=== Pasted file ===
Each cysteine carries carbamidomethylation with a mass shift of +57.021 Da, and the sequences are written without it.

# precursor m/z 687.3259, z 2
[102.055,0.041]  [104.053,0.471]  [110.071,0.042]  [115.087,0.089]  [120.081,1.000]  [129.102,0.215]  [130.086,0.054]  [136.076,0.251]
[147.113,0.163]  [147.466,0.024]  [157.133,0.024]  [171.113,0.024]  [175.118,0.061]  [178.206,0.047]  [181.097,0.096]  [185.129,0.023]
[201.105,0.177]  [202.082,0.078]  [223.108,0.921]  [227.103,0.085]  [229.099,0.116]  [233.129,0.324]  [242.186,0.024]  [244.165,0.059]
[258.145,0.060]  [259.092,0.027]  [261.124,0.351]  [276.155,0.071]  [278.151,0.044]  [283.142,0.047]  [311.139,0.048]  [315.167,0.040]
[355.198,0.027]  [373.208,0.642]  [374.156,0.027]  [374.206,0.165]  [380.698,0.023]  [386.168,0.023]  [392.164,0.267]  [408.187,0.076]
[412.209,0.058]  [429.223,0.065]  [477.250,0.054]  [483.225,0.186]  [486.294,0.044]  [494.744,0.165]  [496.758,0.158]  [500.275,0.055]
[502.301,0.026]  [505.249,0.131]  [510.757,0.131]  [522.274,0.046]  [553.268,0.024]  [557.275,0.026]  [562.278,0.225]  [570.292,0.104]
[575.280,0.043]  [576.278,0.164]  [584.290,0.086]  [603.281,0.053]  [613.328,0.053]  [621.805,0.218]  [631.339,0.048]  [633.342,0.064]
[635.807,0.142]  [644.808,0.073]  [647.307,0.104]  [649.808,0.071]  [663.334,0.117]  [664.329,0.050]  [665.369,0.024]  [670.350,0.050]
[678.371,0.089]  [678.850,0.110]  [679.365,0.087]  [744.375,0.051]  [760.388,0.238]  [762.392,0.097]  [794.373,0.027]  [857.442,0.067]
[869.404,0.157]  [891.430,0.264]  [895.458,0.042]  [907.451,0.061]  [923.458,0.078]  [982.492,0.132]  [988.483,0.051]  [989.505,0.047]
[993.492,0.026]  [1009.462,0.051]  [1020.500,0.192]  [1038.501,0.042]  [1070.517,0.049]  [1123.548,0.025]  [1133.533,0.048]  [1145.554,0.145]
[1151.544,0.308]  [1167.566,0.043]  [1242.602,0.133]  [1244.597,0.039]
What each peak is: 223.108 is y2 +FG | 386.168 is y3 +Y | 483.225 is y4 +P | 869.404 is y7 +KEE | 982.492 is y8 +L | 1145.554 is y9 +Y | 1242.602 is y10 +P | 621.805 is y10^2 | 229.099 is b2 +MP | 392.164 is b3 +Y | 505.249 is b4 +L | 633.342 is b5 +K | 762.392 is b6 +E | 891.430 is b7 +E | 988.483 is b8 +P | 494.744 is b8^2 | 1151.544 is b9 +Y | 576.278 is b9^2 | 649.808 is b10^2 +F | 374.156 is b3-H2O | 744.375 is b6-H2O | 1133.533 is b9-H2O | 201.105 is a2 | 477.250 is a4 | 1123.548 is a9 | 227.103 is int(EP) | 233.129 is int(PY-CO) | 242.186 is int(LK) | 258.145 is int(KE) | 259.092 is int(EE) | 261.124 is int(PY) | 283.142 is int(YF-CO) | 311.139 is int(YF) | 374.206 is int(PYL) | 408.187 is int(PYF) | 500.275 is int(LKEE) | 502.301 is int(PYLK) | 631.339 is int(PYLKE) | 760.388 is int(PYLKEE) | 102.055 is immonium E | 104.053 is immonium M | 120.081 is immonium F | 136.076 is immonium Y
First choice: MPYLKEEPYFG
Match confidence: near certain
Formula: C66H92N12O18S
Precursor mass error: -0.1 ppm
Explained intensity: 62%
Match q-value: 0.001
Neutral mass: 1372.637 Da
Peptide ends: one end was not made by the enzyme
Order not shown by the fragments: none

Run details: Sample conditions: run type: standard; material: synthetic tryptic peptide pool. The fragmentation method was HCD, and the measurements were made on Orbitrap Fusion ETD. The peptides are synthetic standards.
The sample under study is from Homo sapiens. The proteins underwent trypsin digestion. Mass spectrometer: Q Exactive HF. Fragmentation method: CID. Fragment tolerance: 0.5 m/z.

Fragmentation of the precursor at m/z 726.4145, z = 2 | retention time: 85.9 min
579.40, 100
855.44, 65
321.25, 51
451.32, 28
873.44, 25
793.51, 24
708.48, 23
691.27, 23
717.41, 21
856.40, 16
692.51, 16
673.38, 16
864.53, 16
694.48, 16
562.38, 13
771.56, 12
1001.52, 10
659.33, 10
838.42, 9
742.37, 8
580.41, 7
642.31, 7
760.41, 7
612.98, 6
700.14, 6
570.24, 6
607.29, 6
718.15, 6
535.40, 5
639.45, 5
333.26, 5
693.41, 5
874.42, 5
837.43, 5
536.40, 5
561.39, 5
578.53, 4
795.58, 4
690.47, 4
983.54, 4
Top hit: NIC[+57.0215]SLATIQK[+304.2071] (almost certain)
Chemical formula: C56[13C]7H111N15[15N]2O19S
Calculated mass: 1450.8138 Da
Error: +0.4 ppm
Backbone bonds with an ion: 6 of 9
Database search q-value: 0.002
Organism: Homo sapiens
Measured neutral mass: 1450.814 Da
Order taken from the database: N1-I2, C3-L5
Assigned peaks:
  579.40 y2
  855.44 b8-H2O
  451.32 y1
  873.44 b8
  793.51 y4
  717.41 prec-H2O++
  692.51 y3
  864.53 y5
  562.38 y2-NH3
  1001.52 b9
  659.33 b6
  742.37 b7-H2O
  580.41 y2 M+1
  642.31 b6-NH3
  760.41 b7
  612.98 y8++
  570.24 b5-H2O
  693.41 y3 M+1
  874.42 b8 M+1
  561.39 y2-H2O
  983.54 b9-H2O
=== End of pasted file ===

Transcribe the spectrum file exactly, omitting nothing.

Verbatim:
Each cysteine carries carbamidomethylation with a mass shift of +57.021 Da, and the sequences are written without it.

# precursor m/z 687.3259, z 2
[102.055,0.041]  [104.053,0.471]  [110.071,0.042]  [115.087,0.089]  [120.081,1.000]  [129.102,0.215]  [130.086,0.054]  [136.076,0.251]
[147.113,0.163]  [147.466,0.024]  [157.133,0.024]  [171.113,0.024]  [175.118,0.061]  [178.206,0.047]  [181.097,0.096]  [185.129,0.023]
[201.105,0.177]  [202.082,0.078]  [223.108,0.921]  [227.103,0.085]  [229.099,0.116]  [233.129,0.324]  [242.186,0.024]  [244.165,0.059]
[258.145,0.060]  [259.092,0.027]  [261.124,0.351]  [276.155,0.071]  [278.151,0.044]  [283.142,0.047]  [311.139,0.048]  [315.167,0.040]
[355.198,0.027]  [373.208,0.642]  [374.156,0.027]  [374.206,0.165]  [380.698,0.023]  [386.168,0.023]  [392.164,0.267]  [408.187,0.076]
[412.209,0.058]  [429.223,0.065]  [477.250,0.054]  [483.225,0.186]  [486.294,0.044]  [494.744,0.165]  [496.758,0.158]  [500.275,0.055]
[502.301,0.026]  [505.249,0.131]  [510.757,0.131]  [522.274,0.046]  [553.268,0.024]  [557.275,0.026]  [562.278,0.225]  [570.292,0.104]
[575.280,0.043]  [576.278,0.164]  [584.290,0.086]  [603.281,0.053]  [613.328,0.053]  [621.805,0.218]  [631.339,0.048]  [633.342,0.064]
[635.807,0.142]  [644.808,0.073]  [647.307,0.104]  [649.808,0.071]  [663.334,0.117]  [664.329,0.050]  [665.369,0.024]  [670.350,0.050]
[678.371,0.089]  [678.850,0.110]  [679.365,0.087]  [744.375,0.051]  [760.388,0.238]  [762.392,0.097]  [794.373,0.027]  [857.442,0.067]
[869.404,0.157]  [891.430,0.264]  [895.458,0.042]  [907.451,0.061]  [923.458,0.078]  [982.492,0.132]  [988.483,0.051]  [989.505,0.047]
[993.492,0.026]  [1009.462,0.051]  [1020.500,0.192]  [1038.501,0.042]  [1070.517,0.049]  [1123.548,0.025]  [1133.533,0.048]  [1145.554,0.145]
[1151.544,0.308]  [1167.566,0.043]  [1242.602,0.133]  [1244.597,0.039]
What each peak is: 223.108 is y2 +FG | 386.168 is y3 +Y | 483.225 is y4 +P | 869.404 is y7 +KEE | 982.492 is y8 +L | 1145.554 is y9 +Y | 1242.602 is y10 +P | 621.805 is y10^2 | 229.099 is b2 +MP | 392.164 is b3 +Y | 505.249 is b4 +L | 633.342 is b5 +K | 762.392 is b6 +E | 891.430 is b7 +E | 988.483 is b8 +P | 494.744 is b8^2 | 1151.544 is b9 +Y | 576.278 is b9^2 | 649.808 is b10^2 +F | 374.156 is b3-H2O | 744.375 is b6-H2O | 1133.533 is b9-H2O | 201.105 is a2 | 477.250 is a4 | 1123.548 is a9 | 227.103 is int(EP) | 233.129 is int(PY-CO) | 242.186 is int(LK) | 258.145 is int(KE) | 259.092 is int(EE) | 261.124 is int(PY) | 283.142 is int(YF-CO) | 311.139 is int(YF) | 374.206 is int(PYL) | 408.187 is int(PYF) | 500.275 is int(LKEE) | 502.301 is int(PYLK) | 631.339 is int(PYLKE) | 760.388 is int(PYLKEE) | 102.055 is immonium E | 104.053 is immonium M | 120.081 is immonium F | 136.076 is immonium Y
First choice: MPYLKEEPYFG
Match confidence: near certain
Formula: C66H92N12O18S
Precursor mass error: -0.1 ppm
Explained intensity: 62%
Match q-value: 0.001
Neutral mass: 1372.637 Da
Peptide ends: one end was not made by the enzyme
Order not shown by the fragments: none

Run details: Sample conditions: run type: standard; material: synthetic tryptic peptide pool. The fragmentation method was HCD, and the measurements were made on Orbitrap Fusion ETD. The peptides are synthetic standards.
The sample under study is from Homo sapiens. The proteins underwent trypsin digestion. Mass spectrometer: Q Exactive HF. Fragmentation method: CID. Fragment tolerance: 0.5 m/z.

Fragmentation of the precursor at m/z 726.4145, z = 2 | retention time: 85.9 min
579.40, 100
855.44, 65
321.25, 51
451.32, 28
873.44, 25
793.51, 24
708.48, 23
691.27, 23
717.41, 21
856.40, 16
692.51, 16
673.38, 16
864.53, 16
694.48, 16
562.38, 13
771.56, 12
1001.52, 10
659.33, 10
838.42, 9
742.37, 8
580.41, 7
642.31, 7
760.41, 7
612.98, 6
700.14, 6
570.24, 6
607.29, 6
718.15, 6
535.40, 5
639.45, 5
333.26, 5
693.41, 5
874.42, 5
837.43, 5
536.40, 5
561.39, 5
578.53, 4
795.58, 4
690.47, 4
983.54, 4
Top hit: NIC[+57.0215]SLATIQK[+304.2071] (almost certain)
Chemical formula: C56[13C]7H111N15[15N]2O19S
Calculated mass: 1450.8138 Da
Error: +0.4 ppm
Backbone bonds with an ion: 6 of 9
Database search q-value: 0.002
Organism: Homo sapiens
Measured neutral mass: 1450.814 Da
Order taken from the database: N1-I2, C3-L5
Assigned peaks:
  579.40 y2
  855.44 b8-H2O
  451.32 y1
  873.44 b8
  793.51 y4
  717.41 prec-H2O++
  692.51 y3
  864.53 y5
  562.38 y2-NH3
  1001.52 b9
  659.33 b6
  742.37 b7-H2O
  580.41 y2 M+1
  642.31 b6-NH3
  760.41 b7
  612.98 y8++
  570.24 b5-H2O
  693.41 y3 M+1
  874.42 b8 M+1
  561.39 y2-H2O
  983.54 b9-H2O